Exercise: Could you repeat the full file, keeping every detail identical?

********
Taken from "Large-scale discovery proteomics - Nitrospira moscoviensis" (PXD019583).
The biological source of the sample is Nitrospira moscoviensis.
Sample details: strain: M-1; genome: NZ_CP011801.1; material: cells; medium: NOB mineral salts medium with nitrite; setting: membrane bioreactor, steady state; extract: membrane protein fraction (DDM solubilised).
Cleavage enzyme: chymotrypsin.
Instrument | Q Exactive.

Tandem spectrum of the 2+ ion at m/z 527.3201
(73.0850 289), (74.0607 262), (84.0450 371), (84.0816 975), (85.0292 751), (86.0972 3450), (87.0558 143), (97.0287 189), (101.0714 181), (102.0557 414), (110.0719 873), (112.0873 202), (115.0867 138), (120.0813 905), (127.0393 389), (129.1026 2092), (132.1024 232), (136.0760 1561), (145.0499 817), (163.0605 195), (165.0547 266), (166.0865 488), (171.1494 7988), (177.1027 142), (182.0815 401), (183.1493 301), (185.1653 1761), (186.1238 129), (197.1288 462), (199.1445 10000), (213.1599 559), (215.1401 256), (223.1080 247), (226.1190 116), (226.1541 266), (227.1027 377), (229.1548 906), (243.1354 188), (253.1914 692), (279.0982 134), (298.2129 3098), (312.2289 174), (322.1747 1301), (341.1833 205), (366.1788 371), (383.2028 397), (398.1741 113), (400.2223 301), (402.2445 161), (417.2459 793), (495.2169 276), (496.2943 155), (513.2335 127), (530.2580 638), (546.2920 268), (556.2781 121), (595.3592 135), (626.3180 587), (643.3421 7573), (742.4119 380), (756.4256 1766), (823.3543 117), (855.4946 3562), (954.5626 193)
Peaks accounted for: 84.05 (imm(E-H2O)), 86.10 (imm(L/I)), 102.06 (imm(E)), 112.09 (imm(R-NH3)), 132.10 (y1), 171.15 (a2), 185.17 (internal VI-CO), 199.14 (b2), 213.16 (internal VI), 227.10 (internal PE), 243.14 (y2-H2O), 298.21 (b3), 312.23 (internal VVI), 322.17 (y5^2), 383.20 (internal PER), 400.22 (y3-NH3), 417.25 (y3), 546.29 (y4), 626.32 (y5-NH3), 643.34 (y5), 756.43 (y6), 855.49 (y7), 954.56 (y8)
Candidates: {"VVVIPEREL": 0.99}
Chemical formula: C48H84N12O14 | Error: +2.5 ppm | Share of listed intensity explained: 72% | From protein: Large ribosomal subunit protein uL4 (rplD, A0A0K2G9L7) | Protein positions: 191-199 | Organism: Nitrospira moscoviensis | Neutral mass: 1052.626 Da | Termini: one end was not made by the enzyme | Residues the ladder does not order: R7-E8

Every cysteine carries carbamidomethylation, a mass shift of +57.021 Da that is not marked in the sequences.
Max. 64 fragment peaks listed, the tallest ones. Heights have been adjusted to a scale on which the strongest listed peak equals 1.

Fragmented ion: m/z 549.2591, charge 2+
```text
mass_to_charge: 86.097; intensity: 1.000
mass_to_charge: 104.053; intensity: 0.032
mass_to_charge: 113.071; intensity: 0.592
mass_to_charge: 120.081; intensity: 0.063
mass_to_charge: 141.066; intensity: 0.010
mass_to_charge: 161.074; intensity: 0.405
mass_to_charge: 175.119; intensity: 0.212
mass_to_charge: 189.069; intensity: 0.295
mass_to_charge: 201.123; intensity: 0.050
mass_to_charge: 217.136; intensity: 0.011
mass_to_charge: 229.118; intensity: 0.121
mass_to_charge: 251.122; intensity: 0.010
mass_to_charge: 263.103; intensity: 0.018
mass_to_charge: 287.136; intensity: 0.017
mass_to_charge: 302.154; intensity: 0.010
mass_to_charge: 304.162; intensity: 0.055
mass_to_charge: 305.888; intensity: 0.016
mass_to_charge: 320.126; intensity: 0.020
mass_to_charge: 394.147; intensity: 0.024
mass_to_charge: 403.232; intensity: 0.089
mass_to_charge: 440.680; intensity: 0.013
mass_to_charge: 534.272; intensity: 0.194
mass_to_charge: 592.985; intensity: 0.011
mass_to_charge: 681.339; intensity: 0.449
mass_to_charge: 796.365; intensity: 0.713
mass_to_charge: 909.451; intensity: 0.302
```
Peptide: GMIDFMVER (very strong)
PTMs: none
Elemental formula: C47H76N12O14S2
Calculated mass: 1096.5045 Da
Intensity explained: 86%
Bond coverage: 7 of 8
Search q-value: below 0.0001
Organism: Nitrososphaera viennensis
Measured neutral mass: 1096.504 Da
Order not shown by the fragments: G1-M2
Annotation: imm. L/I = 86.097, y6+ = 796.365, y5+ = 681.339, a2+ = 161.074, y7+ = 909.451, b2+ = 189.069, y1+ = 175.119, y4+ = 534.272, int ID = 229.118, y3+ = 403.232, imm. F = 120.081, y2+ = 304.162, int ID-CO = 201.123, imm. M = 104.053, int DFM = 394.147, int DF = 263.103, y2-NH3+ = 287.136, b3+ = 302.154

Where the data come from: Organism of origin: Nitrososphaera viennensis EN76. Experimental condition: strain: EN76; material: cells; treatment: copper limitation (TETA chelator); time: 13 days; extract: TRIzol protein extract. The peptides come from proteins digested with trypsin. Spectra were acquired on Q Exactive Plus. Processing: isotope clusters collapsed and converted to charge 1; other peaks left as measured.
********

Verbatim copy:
Taken from "Large-scale discovery proteomics - Nitrospira moscoviensis" (PXD019583).
The biological source of the sample is Nitrospira moscoviensis.
Sample details: strain: M-1; genome: NZ_CP011801.1; material: cells; medium: NOB mineral salts medium with nitrite; setting: membrane bioreactor, steady state; extract: membrane protein fraction (DDM solubilised).
Cleavage enzyme: chymotrypsin.
Instrument | Q Exactive.

Tandem spectrum of the 2+ ion at m/z 527.3201
(73.0850 289), (74.0607 262), (84.0450 371), (84.0816 975), (85.0292 751), (86.0972 3450), (87.0558 143), (97.0287 189), (101.0714 181), (102.0557 414), (110.0719 873), (112.0873 202), (115.0867 138), (120.0813 905), (127.0393 389), (129.1026 2092), (132.1024 232), (136.0760 1561), (145.0499 817), (163.0605 195), (165.0547 266), (166.0865 488), (171.1494 7988), (177.1027 142), (182.0815 401), (183.1493 301), (185.1653 1761), (186.1238 129), (197.1288 462), (199.1445 10000), (213.1599 559), (215.1401 256), (223.1080 247), (226.1190 116), (226.1541 266), (227.1027 377), (229.1548 906), (243.1354 188), (253.1914 692), (279.0982 134), (298.2129 3098), (312.2289 174), (322.1747 1301), (341.1833 205), (366.1788 371), (383.2028 397), (398.1741 113), (400.2223 301), (402.2445 161), (417.2459 793), (495.2169 276), (496.2943 155), (513.2335 127), (530.2580 638), (546.2920 268), (556.2781 121), (595.3592 135), (626.3180 587), (643.3421 7573), (742.4119 380), (756.4256 1766), (823.3543 117), (855.4946 3562), (954.5626 193)
Peaks accounted for: 84.05 (imm(E-H2O)), 86.10 (imm(L/I)), 102.06 (imm(E)), 112.09 (imm(R-NH3)), 132.10 (y1), 171.15 (a2), 185.17 (internal VI-CO), 199.14 (b2), 213.16 (internal VI), 227.10 (internal PE), 243.14 (y2-H2O), 298.21 (b3), 312.23 (internal VVI), 322.17 (y5^2), 383.20 (internal PER), 400.22 (y3-NH3), 417.25 (y3), 546.29 (y4), 626.32 (y5-NH3), 643.34 (y5), 756.43 (y6), 855.49 (y7), 954.56 (y8)
Candidates: {"VVVIPEREL": 0.99}
Chemical formula: C48H84N12O14 | Error: +2.5 ppm | Share of listed intensity explained: 72% | From protein: Large ribosomal subunit protein uL4 (rplD, A0A0K2G9L7) | Protein positions: 191-199 | Organism: Nitrospira moscoviensis | Neutral mass: 1052.626 Da | Termini: one end was not made by the enzyme | Residues the ladder does not order: R7-E8

Every cysteine carries carbamidomethylation, a mass shift of +57.021 Da that is not marked in the sequences.
Max. 64 fragment peaks listed, the tallest ones. Heights have been adjusted to a scale on which the strongest listed peak equals 1.

Fragmented ion: m/z 549.2591, charge 2+
```text
mass_to_charge: 86.097; intensity: 1.000
mass_to_charge: 104.053; intensity: 0.032
mass_to_charge: 113.071; intensity: 0.592
mass_to_charge: 120.081; intensity: 0.063
mass_to_charge: 141.066; intensity: 0.010
mass_to_charge: 161.074; intensity: 0.405
mass_to_charge: 175.119; intensity: 0.212
mass_to_charge: 189.069; intensity: 0.295
mass_to_charge: 201.123; intensity: 0.050
mass_to_charge: 217.136; intensity: 0.011
mass_to_charge: 229.118; intensity: 0.121
mass_to_charge: 251.122; intensity: 0.010
mass_to_charge: 263.103; intensity: 0.018
mass_to_charge: 287.136; intensity: 0.017
mass_to_charge: 302.154; intensity: 0.010
mass_to_charge: 304.162; intensity: 0.055
mass_to_charge: 305.888; intensity: 0.016
mass_to_charge: 320.126; intensity: 0.020
mass_to_charge: 394.147; intensity: 0.024
mass_to_charge: 403.232; intensity: 0.089
mass_to_charge: 440.680; intensity: 0.013
mass_to_charge: 534.272; intensity: 0.194
mass_to_charge: 592.985; intensity: 0.011
mass_to_charge: 681.339; intensity: 0.449
mass_to_charge: 796.365; intensity: 0.713
mass_to_charge: 909.451; intensity: 0.302
```
Peptide: GMIDFMVER (very strong)
PTMs: none
Elemental formula: C47H76N12O14S2
Calculated mass: 1096.5045 Da
Intensity explained: 86%
Bond coverage: 7 of 8
Search q-value: below 0.0001
Organism: Nitrososphaera viennensis
Measured neutral mass: 1096.504 Da
Order not shown by the fragments: G1-M2
Annotation: imm. L/I = 86.097, y6+ = 796.365, y5+ = 681.339, a2+ = 161.074, y7+ = 909.451, b2+ = 189.069, y1+ = 175.119, y4+ = 534.272, int ID = 229.118, y3+ = 403.232, imm. F = 120.081, y2+ = 304.162, int ID-CO = 201.123, imm. M = 104.053, int DFM = 394.147, int DF = 263.103, y2-NH3+ = 287.136, b3+ = 302.154

Where the data come from: Organism of origin: Nitrososphaera viennensis EN76. Experimental condition: strain: EN76; material: cells; treatment: copper limitation (TETA chelator); time: 13 days; extract: TRIzol protein extract. The peptides come from proteins digested with trypsin. Spectra were acquired on Q Exactive Plus. Processing: isotope clusters collapsed and converted to charge 1; other peaks left as measured.